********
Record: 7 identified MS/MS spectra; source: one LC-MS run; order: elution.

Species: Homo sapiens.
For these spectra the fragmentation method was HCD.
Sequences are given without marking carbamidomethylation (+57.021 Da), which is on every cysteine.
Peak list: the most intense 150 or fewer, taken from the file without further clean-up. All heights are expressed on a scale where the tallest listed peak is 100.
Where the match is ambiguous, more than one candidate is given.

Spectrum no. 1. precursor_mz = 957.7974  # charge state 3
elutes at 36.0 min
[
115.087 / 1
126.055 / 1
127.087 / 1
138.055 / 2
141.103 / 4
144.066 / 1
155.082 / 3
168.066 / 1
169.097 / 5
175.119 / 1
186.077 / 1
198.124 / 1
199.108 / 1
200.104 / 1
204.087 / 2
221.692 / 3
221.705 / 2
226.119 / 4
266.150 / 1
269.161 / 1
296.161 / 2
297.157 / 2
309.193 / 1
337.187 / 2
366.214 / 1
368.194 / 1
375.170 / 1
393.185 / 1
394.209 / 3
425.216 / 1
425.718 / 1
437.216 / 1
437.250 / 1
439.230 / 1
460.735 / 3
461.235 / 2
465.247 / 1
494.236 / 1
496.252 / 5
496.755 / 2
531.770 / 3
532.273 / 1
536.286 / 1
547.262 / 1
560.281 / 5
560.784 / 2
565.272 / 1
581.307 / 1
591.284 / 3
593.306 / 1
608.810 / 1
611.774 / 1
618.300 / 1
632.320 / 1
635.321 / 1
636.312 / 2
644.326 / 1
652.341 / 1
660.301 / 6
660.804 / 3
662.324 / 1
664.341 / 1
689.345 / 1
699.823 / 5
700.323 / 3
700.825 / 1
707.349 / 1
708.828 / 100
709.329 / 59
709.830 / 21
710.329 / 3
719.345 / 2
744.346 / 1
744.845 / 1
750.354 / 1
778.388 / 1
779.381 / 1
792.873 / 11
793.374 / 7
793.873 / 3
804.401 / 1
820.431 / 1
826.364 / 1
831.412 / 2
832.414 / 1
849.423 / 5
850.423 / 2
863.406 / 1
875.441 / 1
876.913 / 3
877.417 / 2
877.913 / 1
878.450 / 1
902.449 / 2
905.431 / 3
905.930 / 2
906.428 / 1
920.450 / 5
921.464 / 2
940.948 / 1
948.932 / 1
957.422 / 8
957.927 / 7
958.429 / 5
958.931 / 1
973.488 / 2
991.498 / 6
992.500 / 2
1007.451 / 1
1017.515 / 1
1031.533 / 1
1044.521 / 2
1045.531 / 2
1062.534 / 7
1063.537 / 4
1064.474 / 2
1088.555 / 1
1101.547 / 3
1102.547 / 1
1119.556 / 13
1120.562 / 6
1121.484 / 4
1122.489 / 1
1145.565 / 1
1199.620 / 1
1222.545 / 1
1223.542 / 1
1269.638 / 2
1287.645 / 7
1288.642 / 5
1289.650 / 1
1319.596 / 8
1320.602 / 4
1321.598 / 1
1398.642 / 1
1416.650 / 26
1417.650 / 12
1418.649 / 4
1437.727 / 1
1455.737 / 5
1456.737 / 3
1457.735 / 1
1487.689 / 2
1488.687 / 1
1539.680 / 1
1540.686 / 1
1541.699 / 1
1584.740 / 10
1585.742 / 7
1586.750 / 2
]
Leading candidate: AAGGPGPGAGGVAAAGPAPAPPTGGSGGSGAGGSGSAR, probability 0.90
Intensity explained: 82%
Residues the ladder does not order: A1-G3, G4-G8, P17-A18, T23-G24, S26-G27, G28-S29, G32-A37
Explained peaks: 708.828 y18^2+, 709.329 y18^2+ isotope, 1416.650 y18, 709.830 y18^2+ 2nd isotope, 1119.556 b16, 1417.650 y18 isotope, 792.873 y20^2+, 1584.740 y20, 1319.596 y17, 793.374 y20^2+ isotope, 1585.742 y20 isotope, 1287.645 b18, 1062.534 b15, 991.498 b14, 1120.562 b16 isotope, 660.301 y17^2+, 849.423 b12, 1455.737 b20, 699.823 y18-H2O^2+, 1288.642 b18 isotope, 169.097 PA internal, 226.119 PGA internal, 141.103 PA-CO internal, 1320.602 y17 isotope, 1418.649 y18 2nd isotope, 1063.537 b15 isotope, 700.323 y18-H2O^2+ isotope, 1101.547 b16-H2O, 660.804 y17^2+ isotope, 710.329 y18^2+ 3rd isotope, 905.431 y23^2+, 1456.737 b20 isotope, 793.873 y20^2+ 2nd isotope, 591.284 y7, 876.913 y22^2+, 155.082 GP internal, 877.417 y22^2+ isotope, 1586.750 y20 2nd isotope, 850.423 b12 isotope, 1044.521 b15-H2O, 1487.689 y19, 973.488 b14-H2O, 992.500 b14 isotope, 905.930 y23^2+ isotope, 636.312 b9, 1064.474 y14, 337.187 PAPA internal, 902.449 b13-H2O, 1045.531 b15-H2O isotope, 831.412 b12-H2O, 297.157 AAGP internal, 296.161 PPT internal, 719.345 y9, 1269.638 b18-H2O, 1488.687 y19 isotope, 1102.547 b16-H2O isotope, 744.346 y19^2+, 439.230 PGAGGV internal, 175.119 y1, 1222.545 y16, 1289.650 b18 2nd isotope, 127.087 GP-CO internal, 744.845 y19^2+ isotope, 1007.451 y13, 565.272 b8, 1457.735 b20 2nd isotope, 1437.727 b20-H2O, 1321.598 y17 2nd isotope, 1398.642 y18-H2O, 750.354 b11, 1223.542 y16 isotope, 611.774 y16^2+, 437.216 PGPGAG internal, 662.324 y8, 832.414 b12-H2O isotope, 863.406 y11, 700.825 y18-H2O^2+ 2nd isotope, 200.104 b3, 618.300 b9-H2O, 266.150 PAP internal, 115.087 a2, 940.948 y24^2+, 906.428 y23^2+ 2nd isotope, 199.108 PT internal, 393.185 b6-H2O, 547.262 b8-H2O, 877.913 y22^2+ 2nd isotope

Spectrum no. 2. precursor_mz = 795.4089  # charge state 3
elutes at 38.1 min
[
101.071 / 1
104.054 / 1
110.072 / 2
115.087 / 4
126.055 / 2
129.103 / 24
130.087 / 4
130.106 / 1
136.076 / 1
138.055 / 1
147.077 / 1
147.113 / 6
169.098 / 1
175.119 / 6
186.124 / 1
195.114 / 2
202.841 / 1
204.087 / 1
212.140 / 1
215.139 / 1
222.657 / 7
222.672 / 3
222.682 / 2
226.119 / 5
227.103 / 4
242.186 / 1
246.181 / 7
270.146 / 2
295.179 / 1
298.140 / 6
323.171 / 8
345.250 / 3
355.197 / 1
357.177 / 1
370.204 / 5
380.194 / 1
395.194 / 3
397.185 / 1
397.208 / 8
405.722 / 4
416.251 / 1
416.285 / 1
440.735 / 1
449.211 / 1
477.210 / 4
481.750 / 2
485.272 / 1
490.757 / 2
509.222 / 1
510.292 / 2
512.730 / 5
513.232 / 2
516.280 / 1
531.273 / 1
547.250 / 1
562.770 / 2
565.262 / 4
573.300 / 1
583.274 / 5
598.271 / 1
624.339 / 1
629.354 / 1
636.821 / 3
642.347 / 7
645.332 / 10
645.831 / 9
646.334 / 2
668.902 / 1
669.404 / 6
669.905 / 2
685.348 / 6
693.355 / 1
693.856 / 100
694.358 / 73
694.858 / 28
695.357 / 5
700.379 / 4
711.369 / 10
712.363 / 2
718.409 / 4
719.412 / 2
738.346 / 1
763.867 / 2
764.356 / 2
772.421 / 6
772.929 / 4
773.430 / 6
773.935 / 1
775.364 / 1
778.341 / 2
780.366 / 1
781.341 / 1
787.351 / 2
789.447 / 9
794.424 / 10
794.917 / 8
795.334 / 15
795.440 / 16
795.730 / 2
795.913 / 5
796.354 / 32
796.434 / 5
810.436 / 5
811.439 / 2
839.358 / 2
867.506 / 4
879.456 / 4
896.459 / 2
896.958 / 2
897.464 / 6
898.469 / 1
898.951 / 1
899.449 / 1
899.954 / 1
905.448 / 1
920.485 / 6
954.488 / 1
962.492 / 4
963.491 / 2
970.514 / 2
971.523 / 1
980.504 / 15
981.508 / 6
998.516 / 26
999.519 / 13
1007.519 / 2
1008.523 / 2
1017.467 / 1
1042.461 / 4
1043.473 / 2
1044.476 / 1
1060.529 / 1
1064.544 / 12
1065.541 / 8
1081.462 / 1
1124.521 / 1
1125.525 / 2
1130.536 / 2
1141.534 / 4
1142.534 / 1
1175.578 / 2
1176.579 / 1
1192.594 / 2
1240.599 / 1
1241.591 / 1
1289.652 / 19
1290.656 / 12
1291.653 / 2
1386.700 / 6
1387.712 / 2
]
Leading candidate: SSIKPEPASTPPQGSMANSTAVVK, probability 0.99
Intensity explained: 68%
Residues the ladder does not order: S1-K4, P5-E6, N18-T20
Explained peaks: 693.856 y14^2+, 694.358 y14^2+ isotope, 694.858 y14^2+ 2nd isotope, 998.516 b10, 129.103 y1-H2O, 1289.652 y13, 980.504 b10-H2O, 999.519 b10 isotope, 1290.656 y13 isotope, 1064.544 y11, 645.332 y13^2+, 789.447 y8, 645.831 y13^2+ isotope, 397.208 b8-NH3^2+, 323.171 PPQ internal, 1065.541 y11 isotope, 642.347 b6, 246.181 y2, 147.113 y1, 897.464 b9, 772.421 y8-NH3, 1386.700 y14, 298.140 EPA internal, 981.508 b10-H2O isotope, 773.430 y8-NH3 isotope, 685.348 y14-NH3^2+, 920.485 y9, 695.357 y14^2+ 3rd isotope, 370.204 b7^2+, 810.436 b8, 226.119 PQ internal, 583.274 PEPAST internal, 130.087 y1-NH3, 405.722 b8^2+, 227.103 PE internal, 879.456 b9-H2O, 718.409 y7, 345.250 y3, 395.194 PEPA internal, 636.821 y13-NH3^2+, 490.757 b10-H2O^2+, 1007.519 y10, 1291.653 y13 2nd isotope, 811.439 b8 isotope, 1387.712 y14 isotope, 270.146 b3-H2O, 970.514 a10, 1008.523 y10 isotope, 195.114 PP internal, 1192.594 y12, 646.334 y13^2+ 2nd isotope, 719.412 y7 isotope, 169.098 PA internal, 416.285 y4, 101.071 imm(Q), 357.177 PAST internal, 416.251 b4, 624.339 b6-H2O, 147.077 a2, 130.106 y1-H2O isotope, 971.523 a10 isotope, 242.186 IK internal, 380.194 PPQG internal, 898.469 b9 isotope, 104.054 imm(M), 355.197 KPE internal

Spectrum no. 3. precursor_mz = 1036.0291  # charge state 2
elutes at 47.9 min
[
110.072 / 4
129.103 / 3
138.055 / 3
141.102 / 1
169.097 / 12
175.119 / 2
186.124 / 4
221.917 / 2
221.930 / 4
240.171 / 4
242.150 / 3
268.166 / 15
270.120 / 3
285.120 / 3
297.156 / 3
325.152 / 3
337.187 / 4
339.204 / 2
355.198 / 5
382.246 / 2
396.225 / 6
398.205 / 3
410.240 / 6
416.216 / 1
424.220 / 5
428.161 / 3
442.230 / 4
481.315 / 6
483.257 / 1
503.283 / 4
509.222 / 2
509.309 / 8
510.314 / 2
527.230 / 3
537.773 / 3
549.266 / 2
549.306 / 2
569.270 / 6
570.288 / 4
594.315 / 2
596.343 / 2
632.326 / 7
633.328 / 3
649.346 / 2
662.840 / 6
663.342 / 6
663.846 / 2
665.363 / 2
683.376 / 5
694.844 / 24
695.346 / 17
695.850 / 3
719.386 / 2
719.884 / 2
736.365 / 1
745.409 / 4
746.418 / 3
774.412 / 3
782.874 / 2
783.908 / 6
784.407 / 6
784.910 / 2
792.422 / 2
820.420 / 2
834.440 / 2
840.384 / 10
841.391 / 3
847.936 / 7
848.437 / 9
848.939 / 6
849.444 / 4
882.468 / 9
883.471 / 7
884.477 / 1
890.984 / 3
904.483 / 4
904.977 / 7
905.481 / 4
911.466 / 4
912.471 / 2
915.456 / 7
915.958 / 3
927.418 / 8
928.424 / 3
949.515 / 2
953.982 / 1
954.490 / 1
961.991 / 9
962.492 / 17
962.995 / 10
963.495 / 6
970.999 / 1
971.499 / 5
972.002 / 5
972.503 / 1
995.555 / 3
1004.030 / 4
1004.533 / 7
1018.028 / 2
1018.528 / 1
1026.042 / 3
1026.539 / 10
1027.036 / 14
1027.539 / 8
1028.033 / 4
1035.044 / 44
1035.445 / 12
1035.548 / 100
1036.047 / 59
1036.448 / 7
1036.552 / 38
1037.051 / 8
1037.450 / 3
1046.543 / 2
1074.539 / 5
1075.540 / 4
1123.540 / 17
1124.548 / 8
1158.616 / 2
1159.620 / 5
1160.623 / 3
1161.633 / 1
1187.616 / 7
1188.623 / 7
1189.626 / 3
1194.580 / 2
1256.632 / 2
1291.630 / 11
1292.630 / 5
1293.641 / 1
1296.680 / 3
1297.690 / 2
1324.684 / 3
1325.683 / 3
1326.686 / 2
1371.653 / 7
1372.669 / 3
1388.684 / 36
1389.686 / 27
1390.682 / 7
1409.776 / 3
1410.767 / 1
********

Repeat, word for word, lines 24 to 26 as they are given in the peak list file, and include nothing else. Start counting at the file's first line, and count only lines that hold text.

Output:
204.087 / 2
221.692 / 3
221.705 / 2